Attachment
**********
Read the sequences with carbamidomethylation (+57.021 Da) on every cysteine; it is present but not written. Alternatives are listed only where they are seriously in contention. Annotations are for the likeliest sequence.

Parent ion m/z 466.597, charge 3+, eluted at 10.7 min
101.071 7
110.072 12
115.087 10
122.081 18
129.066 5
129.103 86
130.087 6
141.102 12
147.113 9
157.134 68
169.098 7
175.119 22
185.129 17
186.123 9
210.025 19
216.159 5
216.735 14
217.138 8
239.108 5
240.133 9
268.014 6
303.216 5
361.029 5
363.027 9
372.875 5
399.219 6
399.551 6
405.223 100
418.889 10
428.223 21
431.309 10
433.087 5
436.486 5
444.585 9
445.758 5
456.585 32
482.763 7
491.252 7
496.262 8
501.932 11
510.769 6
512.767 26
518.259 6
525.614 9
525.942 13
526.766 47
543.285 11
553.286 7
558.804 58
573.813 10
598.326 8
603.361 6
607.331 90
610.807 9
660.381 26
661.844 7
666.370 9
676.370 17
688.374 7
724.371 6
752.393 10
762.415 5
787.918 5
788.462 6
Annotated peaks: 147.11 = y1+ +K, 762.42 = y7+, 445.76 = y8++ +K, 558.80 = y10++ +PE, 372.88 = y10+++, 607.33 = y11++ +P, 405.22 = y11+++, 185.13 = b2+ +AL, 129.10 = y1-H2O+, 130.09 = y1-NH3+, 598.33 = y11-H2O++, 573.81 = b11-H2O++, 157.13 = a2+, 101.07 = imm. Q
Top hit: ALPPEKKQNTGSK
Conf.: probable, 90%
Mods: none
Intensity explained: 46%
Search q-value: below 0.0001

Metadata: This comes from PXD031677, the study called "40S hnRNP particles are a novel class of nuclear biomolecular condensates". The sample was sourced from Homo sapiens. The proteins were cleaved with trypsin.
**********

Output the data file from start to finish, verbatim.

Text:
Read the sequences with carbamidomethylation (+57.021 Da) on every cysteine; it is present but not written. Alternatives are listed only where they are seriously in contention. Annotations are for the likeliest sequence.

Parent ion m/z 466.597, charge 3+, eluted at 10.7 min
101.071 7
110.072 12
115.087 10
122.081 18
129.066 5
129.103 86
130.087 6
141.102 12
147.113 9
157.134 68
169.098 7
175.119 22
185.129 17
186.123 9
210.025 19
216.159 5
216.735 14
217.138 8
239.108 5
240.133 9
268.014 6
303.216 5
361.029 5
363.027 9
372.875 5
399.219 6
399.551 6
405.223 100
418.889 10
428.223 21
431.309 10
433.087 5
436.486 5
444.585 9
445.758 5
456.585 32
482.763 7
491.252 7
496.262 8
501.932 11
510.769 6
512.767 26
518.259 6
525.614 9
525.942 13
526.766 47
543.285 11
553.286 7
558.804 58
573.813 10
598.326 8
603.361 6
607.331 90
610.807 9
660.381 26
661.844 7
666.370 9
676.370 17
688.374 7
724.371 6
752.393 10
762.415 5
787.918 5
788.462 6
Annotated peaks: 147.11 = y1+ +K, 762.42 = y7+, 445.76 = y8++ +K, 558.80 = y10++ +PE, 372.88 = y10+++, 607.33 = y11++ +P, 405.22 = y11+++, 185.13 = b2+ +AL, 129.10 = y1-H2O+, 130.09 = y1-NH3+, 598.33 = y11-H2O++, 573.81 = b11-H2O++, 157.13 = a2+, 101.07 = imm. Q
Top hit: ALPPEKKQNTGSK
Conf.: probable, 90%
Mods: none
Intensity explained: 46%
Search q-value: below 0.0001

Metadata: This comes from PXD031677, the study called "40S hnRNP particles are a novel class of nuclear biomolecular condensates". The sample was sourced from Homo sapiens. The proteins were cleaved with trypsin.